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Code of Canon Law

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  • BOOK IV : THE SANCTIFYING OFFICE OF THE CHURCH (Cann. 834 – 848)
    • PART I : THE SACRAMENTS
        • TITLE VII: MARRIAGE (Cann. 1055 - 1165)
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TITLE VII: MARRIAGE (Cann. 1055 - 1165)

Can. 1055 §1 The marriage covenant, by which a man and a woman establish between themselves a partnership of their whole life, and which of its own very nature is ordered to the well-being of the spouses and to the procreation and upbringing of children, has, between the baptised, been raised by Christ the Lord to the dignity of a sacrament.

§2 Consequently, a valid marriage contract cannot exist between baptised persons without its being by that very fact a sacrament.

Can. 1056 The essential properties of marriage are unity and indissolubility; in christian marriage they acquire a distinctive firmness by reason of the sacrament.

Can. 1057 §1 A marriage is brought into being by the lawfully manifested consent of persons who are legally capable. This consent cannot be supplied by any human power.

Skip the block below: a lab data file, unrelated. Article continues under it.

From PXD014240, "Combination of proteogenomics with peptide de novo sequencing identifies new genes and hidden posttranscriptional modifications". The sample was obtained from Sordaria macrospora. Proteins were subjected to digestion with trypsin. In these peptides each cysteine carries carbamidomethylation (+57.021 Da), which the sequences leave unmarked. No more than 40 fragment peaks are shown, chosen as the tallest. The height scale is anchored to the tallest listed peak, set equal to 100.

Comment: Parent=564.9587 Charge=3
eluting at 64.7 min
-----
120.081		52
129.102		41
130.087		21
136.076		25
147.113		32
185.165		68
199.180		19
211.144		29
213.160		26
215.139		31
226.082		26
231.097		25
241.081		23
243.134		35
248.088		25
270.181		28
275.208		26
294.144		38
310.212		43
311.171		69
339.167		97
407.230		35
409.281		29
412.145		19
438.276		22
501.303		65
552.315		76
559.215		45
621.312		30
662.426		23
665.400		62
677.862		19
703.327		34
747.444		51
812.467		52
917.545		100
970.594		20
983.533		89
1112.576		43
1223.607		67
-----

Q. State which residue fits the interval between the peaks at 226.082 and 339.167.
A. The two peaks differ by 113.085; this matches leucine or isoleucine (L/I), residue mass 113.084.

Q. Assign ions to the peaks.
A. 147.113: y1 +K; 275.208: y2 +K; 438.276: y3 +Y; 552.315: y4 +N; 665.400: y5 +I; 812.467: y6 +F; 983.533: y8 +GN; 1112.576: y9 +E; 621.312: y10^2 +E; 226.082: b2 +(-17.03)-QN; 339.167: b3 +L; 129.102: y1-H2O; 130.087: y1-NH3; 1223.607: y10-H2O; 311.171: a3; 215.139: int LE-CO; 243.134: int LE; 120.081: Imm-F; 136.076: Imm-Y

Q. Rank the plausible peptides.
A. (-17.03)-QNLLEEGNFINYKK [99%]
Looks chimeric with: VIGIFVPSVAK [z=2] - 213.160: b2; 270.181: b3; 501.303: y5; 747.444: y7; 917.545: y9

§2 Matrimonial consent is an act of will by which a man and a woman by an irrevocable covenant mutually give and accept one another for the purpose of establishing a marriage.

Can. 1058 All can contract marriage who are not prohibited by law.

Can. 1059 The marriage of catholics, even if only one party is baptised, is governed not only by divine law but also by canon law, without prejudice to the competence of the civil authority in respect of the merely civil effects of the marriage.

Can. 1060 Marriage enjoys the favour of law. Consequently, in doubt the validity of a marriage must be upheld until the contrary is proven.

Can. 1061 §1 A valid marriage between baptised persons is said to be merely ratified, if it is not consummated; ratified and consummated, if the spouses have in a human manner engaged together in a conjugal act in itself apt for the generation of offspring. To this act marriage is by its nature ordered and by it the spouses become one flesh.

§2 If the spouses have lived together after the celebration of their marriage, consummation is presumed until the contrary is proven.

§3 An invalid marriage is said to be putative if it has been celebrated in good faith by at least one party. It ceases to be such when both parties become certain of its nullity.

Can. 1062 §1 A promise of marriage, whether unilateral or bilateral, called an engagement, is governed by the particular law which the Episcopal Conference has enacted, after consideration of such customs and civil laws as may exist.

§2 No right of action to request the celebration of marriage arises from a promise of marriage, but there does arise an action for such reparation of damages as may be due.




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